BMW’s N20 engine featured in the 228i, 328i, 428i, 528i, as well as other 28i variants, did not built up the greatest aftermarket and tuning reputation, as the engine has been touted as fragile. Although the N20 is not the strongest motor there is still plenty of power to be unleashed with a tune and basic bolt-ons. In stock form, the N20 was quoted right around 240hp and 258tq, however, independent testing in the real world shows the engine is stouter than BMW suggests. Dyno results place the actual numbers in the ballpark of 275hp and 290tq.
A tune and a few basic mods, all for under $1,500, can boost the N20’s power and torque into the 350 range. N20 tuning is a topic that has a lot of other factors that play into it. Supporting modifications, proper N20 tuning software, horsepower goals, and fueling modifications are all important to consider before pushing ahead.
BMW N20 Tuning Guide Contents:
- Before N20 Tuning: Spark Plugs and Ignition Coils
- Other Things to Consider Prior to N20 Tuning
- N20 Tuning: N20 PWG vs EWG
- Five BMW N20 Mods For 350 Horsepower
- How to Ensure Your N20 Remains Reliable After Tuning
Before N20 Tuning: Spark Plugs and Ignition Coils
Adding power to any engine typically brings forth issues that go unnoticed when the car is in stock form. Two of the most common problems that pop up when tuning your BMW engine are spark plugs and ignition coils. The newfound power requires a stronger spark to ignite the increased air/fuel mixture, and old, worn, or faulty spark plugs and coils cannot generate enough of a spark to fully burn the air and fuel.
Jake and I talk about spark plugs and ignition coils a lot as we both experienced the same thing on our N54 engines. We were so excited to install our tunes and a few bolt-ons, only to go out for the first drive with an engine that was running poorly. There was nothing worse than having to wait a week to get new spark plugs and ignition coils.
Typically spark plugs should be replaced on stock N20s every 40,000 – 50,000 miles, and ignition coils every 50,000 – 60,000 miles. However, a tune and bolt-ons cut the life of these parts in half, roughly. If you know you have not replaced the N20 spark plugs or coils within the recommended time it may be a good idea to do so before tuning the engine. The OEM products can be found below:
Other Things to Consider Prior to N20 Tuning
Spark plugs and ignition coils are not the only issues that may come to light after modifying your BMW N20. A few other things to look out for may include, but are not limited to:
- Test and check for boost leaks
- Compression Test
- Suspension, brakes, and tires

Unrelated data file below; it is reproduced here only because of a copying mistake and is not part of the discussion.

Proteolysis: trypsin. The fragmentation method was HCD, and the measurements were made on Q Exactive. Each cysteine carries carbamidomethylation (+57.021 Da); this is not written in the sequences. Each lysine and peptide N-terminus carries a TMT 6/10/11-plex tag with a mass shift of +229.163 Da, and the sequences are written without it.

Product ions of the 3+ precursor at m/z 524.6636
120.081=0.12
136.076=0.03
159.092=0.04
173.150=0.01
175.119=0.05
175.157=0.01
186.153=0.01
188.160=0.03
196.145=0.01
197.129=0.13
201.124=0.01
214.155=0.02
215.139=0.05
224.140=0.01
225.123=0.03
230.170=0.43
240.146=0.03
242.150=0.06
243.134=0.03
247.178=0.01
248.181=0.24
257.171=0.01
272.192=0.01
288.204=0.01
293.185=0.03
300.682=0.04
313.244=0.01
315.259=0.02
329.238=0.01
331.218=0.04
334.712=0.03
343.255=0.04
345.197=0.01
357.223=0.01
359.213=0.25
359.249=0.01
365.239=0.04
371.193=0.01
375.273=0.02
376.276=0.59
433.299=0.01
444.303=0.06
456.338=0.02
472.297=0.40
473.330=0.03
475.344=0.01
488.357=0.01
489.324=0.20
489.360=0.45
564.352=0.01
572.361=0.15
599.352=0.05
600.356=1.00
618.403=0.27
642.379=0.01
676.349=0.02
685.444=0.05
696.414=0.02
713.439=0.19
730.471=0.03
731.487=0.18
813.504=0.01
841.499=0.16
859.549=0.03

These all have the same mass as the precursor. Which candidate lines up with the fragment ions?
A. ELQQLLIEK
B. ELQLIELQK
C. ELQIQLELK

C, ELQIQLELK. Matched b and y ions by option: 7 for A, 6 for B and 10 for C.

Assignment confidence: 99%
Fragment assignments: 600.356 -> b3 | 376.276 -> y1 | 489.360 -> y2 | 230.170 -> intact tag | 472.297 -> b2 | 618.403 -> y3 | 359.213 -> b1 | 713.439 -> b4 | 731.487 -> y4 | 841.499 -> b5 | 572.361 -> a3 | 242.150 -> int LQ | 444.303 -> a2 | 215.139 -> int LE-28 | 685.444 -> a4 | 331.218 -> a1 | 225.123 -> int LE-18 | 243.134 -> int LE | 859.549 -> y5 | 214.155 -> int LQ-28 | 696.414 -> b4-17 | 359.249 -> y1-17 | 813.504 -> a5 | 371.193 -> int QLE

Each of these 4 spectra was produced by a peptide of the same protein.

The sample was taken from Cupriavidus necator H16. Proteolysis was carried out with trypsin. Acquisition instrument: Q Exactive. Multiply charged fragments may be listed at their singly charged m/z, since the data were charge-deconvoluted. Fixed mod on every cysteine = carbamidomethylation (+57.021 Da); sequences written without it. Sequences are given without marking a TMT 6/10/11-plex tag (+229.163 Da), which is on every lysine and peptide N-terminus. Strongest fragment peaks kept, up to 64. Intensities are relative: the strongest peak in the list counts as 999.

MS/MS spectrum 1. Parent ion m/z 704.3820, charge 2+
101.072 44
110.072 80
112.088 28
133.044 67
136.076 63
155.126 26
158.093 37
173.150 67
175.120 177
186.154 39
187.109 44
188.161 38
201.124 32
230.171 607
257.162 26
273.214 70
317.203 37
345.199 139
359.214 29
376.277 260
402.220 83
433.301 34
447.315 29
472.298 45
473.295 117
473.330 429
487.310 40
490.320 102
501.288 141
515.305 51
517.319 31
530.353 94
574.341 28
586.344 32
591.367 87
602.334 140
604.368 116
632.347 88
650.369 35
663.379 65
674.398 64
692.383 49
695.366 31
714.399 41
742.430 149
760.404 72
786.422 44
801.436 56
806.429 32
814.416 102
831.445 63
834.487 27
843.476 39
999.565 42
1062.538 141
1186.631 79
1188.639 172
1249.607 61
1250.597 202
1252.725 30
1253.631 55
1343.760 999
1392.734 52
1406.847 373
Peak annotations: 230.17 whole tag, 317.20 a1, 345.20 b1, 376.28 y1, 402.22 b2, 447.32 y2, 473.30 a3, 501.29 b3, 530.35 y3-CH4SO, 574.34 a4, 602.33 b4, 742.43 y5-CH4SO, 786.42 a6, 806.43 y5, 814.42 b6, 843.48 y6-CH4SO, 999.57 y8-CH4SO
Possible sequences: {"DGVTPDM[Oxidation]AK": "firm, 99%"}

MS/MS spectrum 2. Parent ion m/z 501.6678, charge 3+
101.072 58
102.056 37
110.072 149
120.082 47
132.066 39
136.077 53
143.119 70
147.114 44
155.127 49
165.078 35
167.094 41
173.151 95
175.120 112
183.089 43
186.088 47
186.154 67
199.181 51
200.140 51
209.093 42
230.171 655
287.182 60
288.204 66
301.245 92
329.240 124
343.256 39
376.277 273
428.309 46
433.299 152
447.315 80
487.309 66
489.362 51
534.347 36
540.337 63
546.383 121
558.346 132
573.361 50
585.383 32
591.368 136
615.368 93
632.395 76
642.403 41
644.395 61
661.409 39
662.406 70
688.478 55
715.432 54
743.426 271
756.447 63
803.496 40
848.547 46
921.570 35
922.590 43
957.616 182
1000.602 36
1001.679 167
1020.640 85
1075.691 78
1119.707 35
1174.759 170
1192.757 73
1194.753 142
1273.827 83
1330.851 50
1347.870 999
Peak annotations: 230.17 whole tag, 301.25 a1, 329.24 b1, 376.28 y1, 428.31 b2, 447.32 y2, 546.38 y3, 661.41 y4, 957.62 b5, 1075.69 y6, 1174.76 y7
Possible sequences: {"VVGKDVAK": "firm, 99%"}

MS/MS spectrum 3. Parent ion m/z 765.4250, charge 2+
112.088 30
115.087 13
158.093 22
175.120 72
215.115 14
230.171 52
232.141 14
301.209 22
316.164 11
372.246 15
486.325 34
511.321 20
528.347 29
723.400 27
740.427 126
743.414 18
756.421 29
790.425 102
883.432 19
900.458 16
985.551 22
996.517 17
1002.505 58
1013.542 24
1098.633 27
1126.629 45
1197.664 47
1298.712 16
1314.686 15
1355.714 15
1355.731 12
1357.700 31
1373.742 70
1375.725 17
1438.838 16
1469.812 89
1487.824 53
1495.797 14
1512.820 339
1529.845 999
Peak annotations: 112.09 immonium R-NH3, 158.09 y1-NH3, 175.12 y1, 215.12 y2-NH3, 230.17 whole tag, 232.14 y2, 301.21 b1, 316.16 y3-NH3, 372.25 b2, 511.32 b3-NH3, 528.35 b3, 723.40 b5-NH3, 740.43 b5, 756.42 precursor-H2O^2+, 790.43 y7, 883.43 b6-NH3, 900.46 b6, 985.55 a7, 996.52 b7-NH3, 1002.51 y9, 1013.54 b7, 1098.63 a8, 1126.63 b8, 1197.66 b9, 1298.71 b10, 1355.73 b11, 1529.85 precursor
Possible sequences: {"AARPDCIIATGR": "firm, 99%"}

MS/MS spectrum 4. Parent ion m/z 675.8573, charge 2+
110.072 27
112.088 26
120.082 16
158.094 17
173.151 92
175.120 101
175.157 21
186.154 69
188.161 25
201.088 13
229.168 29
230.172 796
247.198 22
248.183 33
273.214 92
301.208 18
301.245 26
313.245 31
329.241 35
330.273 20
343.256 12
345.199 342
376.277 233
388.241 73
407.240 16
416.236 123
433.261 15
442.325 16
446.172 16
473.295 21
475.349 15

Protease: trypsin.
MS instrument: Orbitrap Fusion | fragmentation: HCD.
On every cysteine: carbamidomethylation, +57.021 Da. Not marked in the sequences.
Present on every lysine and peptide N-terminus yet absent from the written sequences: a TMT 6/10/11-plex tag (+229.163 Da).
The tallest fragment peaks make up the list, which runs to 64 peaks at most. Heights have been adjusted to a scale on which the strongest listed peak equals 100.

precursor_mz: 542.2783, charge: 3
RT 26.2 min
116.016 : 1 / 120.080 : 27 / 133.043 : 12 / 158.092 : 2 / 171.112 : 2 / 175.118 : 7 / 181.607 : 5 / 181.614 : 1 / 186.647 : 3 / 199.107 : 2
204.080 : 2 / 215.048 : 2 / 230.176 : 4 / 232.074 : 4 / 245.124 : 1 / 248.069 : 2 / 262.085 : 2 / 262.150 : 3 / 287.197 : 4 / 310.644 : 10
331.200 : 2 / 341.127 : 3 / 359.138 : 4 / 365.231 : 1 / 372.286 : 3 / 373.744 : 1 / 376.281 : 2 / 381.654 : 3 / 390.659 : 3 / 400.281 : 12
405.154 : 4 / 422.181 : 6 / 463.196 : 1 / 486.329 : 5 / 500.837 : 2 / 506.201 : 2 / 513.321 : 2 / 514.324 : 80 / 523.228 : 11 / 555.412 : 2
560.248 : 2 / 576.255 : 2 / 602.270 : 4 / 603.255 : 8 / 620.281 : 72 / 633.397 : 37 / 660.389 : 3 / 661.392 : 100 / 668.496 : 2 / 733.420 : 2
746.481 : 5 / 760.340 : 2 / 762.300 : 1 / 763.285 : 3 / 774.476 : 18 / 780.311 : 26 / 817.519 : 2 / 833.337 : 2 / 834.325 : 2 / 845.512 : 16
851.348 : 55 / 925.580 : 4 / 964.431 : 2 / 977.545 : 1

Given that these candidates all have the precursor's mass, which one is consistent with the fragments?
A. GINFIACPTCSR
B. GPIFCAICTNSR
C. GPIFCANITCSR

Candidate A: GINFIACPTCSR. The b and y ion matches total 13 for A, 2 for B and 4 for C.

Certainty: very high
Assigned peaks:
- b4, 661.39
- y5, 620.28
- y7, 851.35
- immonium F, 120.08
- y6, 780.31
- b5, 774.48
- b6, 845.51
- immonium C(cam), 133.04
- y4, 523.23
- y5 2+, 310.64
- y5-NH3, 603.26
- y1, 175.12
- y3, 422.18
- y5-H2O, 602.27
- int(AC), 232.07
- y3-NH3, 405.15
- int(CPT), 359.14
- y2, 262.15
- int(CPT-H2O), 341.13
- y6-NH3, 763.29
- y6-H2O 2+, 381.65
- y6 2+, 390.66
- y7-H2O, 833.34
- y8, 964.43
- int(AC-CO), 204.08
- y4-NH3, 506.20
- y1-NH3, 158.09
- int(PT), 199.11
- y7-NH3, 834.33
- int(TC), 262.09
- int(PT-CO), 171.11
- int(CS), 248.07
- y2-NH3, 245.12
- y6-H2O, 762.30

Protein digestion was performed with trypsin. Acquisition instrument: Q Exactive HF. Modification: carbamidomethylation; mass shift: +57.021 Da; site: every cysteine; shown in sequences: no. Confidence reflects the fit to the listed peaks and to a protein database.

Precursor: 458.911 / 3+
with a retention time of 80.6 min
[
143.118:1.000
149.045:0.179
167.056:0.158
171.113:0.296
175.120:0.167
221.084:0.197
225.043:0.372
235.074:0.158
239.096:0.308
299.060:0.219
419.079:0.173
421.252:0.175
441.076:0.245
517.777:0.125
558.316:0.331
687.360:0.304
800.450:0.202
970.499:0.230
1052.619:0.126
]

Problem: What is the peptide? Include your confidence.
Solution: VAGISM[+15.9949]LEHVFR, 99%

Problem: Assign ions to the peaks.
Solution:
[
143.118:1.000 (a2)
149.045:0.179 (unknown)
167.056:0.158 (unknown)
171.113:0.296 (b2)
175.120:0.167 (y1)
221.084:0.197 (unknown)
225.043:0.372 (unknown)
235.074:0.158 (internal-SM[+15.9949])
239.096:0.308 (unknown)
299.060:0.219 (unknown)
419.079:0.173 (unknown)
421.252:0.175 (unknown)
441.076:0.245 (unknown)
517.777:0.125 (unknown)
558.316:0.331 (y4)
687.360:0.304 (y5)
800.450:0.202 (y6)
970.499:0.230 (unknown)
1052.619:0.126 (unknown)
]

- Fuel system
- Engine Fluids
Boost leaks may not be significant enough to create any issues on stock boost levels, however, with the increased boost a small leak may become more significant. A compression test will ensure your engine internals are running properly, and there are no serious internal issues that may pop up after tuning. With the increased power you will likely put more strain on your brakes, suspension, and tires so it is important these parts are ready to handle the task. Additionally, increased power will require increased fuel flow, and will subject the engine to additional heat.
N20 Tuning: N20 PWG vs EWG
Over the course of the BMW N20 engine's lifecycle, its wastegate design was switched from a pneumatic wastegate to an electronic wastegate. For the normal driver, this change was not a significant one for stock-power N20 engines. It does, however, have an effect on how much power the engine can make after N20 tuning. The switch to electronic N20 wastegates occurred sometime around July 2012, meaning that N20 engines prior to that had the more complicated and less refined pneumatic wastegate. As an aside, all N26 engines have an electronic wastegate.
Ultimately, N20 EWGs have better overall wastegate control and hold boost higher in the rev range. Due to the added precision and control of the N20 electronic wastegate, it is the better model for tuning. That isn't to say that N20 PWG engines are bad for tuning, there is just more potential from the EWG examples. It is possible to convert PWG N20s to EWG, however, the conversion requires an N20 EWG turbo assembly (including manifold), EWG DME, and EWG downpipe.
Five BMW N20 Mods For 350 Horsepower
Without further ado, let’s jump in and discuss the five mods for your BMW N20 that will increase your horsepower and torque into the 330-350 range. BMW N20 tuning is the first and most obvious modification, followed by a few bolt-ons. These include an upgraded intake, front mount intercooler, and a catless downpipe.